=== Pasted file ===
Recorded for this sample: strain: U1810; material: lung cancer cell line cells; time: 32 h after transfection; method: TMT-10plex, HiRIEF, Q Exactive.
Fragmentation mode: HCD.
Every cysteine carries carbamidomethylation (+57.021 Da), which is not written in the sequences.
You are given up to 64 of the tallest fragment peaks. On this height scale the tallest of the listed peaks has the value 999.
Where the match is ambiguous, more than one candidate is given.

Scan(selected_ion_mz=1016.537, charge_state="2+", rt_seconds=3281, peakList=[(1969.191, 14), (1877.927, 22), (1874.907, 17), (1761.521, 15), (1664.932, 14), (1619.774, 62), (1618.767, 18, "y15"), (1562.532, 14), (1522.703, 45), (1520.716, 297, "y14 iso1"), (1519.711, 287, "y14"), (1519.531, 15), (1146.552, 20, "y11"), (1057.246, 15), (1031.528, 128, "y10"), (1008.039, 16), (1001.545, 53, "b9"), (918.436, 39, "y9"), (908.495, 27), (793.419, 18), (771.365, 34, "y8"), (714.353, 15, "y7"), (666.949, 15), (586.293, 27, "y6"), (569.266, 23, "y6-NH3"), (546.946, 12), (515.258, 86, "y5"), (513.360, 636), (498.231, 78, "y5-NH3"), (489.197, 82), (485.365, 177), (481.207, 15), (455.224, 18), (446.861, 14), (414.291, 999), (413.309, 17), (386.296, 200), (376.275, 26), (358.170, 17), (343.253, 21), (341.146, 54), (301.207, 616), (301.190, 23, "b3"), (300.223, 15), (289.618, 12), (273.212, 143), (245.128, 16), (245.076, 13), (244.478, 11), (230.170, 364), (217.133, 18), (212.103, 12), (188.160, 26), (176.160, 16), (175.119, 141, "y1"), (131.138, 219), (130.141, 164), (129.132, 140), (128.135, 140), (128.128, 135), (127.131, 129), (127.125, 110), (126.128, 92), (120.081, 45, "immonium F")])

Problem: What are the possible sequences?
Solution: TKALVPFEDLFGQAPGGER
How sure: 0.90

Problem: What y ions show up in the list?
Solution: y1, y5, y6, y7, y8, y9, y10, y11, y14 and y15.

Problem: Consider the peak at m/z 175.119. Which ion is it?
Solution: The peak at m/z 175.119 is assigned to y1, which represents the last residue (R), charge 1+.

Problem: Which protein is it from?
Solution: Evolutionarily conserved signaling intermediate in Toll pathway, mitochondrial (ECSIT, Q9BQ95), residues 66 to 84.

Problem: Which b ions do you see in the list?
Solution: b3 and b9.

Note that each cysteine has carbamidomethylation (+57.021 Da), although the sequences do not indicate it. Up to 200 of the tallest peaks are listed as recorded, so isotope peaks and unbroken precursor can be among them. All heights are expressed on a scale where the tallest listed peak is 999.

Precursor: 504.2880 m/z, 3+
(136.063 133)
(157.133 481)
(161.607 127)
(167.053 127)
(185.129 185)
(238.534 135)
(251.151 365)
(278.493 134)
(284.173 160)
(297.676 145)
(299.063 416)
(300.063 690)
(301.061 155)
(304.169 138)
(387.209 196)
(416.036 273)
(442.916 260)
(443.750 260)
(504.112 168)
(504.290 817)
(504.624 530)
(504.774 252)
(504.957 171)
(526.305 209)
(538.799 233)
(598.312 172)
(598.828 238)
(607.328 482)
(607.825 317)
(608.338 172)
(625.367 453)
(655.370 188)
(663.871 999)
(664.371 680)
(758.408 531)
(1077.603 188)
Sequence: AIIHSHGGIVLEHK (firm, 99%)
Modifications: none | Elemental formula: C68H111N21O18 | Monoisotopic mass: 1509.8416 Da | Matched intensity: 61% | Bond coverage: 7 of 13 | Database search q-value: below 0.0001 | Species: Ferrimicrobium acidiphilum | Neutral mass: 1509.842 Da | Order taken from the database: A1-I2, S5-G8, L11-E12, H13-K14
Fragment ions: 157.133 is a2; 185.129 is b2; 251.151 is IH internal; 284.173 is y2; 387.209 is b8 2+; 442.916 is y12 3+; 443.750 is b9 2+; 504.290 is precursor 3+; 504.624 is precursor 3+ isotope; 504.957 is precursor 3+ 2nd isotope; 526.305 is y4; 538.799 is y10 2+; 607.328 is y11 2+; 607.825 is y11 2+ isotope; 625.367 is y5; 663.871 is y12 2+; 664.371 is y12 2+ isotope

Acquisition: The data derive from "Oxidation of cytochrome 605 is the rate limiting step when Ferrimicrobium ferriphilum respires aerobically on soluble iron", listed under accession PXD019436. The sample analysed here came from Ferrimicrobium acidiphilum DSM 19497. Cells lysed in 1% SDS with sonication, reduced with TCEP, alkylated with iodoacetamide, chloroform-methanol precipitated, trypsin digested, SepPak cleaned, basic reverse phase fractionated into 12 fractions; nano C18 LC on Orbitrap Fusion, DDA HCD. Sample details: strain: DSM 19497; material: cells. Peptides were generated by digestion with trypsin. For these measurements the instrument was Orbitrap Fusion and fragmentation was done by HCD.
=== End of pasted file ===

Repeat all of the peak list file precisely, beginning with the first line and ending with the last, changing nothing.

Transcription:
Recorded for this sample: strain: U1810; material: lung cancer cell line cells; time: 32 h after transfection; method: TMT-10plex, HiRIEF, Q Exactive.
Fragmentation mode: HCD.
Every cysteine carries carbamidomethylation (+57.021 Da), which is not written in the sequences.
You are given up to 64 of the tallest fragment peaks. On this height scale the tallest of the listed peaks has the value 999.
Where the match is ambiguous, more than one candidate is given.

Scan(selected_ion_mz=1016.537, charge_state="2+", rt_seconds=3281, peakList=[(1969.191, 14), (1877.927, 22), (1874.907, 17), (1761.521, 15), (1664.932, 14), (1619.774, 62), (1618.767, 18, "y15"), (1562.532, 14), (1522.703, 45), (1520.716, 297, "y14 iso1"), (1519.711, 287, "y14"), (1519.531, 15), (1146.552, 20, "y11"), (1057.246, 15), (1031.528, 128, "y10"), (1008.039, 16), (1001.545, 53, "b9"), (918.436, 39, "y9"), (908.495, 27), (793.419, 18), (771.365, 34, "y8"), (714.353, 15, "y7"), (666.949, 15), (586.293, 27, "y6"), (569.266, 23, "y6-NH3"), (546.946, 12), (515.258, 86, "y5"), (513.360, 636), (498.231, 78, "y5-NH3"), (489.197, 82), (485.365, 177), (481.207, 15), (455.224, 18), (446.861, 14), (414.291, 999), (413.309, 17), (386.296, 200), (376.275, 26), (358.170, 17), (343.253, 21), (341.146, 54), (301.207, 616), (301.190, 23, "b3"), (300.223, 15), (289.618, 12), (273.212, 143), (245.128, 16), (245.076, 13), (244.478, 11), (230.170, 364), (217.133, 18), (212.103, 12), (188.160, 26), (176.160, 16), (175.119, 141, "y1"), (131.138, 219), (130.141, 164), (129.132, 140), (128.135, 140), (128.128, 135), (127.131, 129), (127.125, 110), (126.128, 92), (120.081, 45, "immonium F")])

Problem: What are the possible sequences?
Solution: TKALVPFEDLFGQAPGGER
How sure: 0.90

Problem: What y ions show up in the list?
Solution: y1, y5, y6, y7, y8, y9, y10, y11, y14 and y15.

Problem: Consider the peak at m/z 175.119. Which ion is it?
Solution: The peak at m/z 175.119 is assigned to y1, which represents the last residue (R), charge 1+.

Problem: Which protein is it from?
Solution: Evolutionarily conserved signaling intermediate in Toll pathway, mitochondrial (ECSIT, Q9BQ95), residues 66 to 84.

Problem: Which b ions do you see in the list?
Solution: b3 and b9.

Note that each cysteine has carbamidomethylation (+57.021 Da), although the sequences do not indicate it. Up to 200 of the tallest peaks are listed as recorded, so isotope peaks and unbroken precursor can be among them. All heights are expressed on a scale where the tallest listed peak is 999.

Precursor: 504.2880 m/z, 3+
(136.063 133)
(157.133 481)
(161.607 127)
(167.053 127)
(185.129 185)
(238.534 135)
(251.151 365)
(278.493 134)
(284.173 160)
(297.676 145)
(299.063 416)
(300.063 690)
(301.061 155)
(304.169 138)
(387.209 196)
(416.036 273)
(442.916 260)
(443.750 260)
(504.112 168)
(504.290 817)
(504.624 530)
(504.774 252)
(504.957 171)
(526.305 209)
(538.799 233)
(598.312 172)
(598.828 238)
(607.328 482)
(607.825 317)
(608.338 172)
(625.367 453)
(655.370 188)
(663.871 999)
(664.371 680)
(758.408 531)
(1077.603 188)
Sequence: AIIHSHGGIVLEHK (firm, 99%)
Modifications: none | Elemental formula: C68H111N21O18 | Monoisotopic mass: 1509.8416 Da | Matched intensity: 61% | Bond coverage: 7 of 13 | Database search q-value: below 0.0001 | Species: Ferrimicrobium acidiphilum | Neutral mass: 1509.842 Da | Order taken from the database: A1-I2, S5-G8, L11-E12, H13-K14
Fragment ions: 157.133 is a2; 185.129 is b2; 251.151 is IH internal; 284.173 is y2; 387.209 is b8 2+; 442.916 is y12 3+; 443.750 is b9 2+; 504.290 is precursor 3+; 504.624 is precursor 3+ isotope; 504.957 is precursor 3+ 2nd isotope; 526.305 is y4; 538.799 is y10 2+; 607.328 is y11 2+; 607.825 is y11 2+ isotope; 625.367 is y5; 663.871 is y12 2+; 664.371 is y12 2+ isotope

Acquisition: The data derive from "Oxidation of cytochrome 605 is the rate limiting step when Ferrimicrobium ferriphilum respires aerobically on soluble iron", listed under accession PXD019436. The sample analysed here came from Ferrimicrobium acidiphilum DSM 19497. Cells lysed in 1% SDS with sonication, reduced with TCEP, alkylated with iodoacetamide, chloroform-methanol precipitated, trypsin digested, SepPak cleaned, basic reverse phase fractionated into 12 fractions; nano C18 LC on Orbitrap Fusion, DDA HCD. Sample details: strain: DSM 19497; material: cells. Peptides were generated by digestion with trypsin. For these measurements the instrument was Orbitrap Fusion and fragmentation was done by HCD.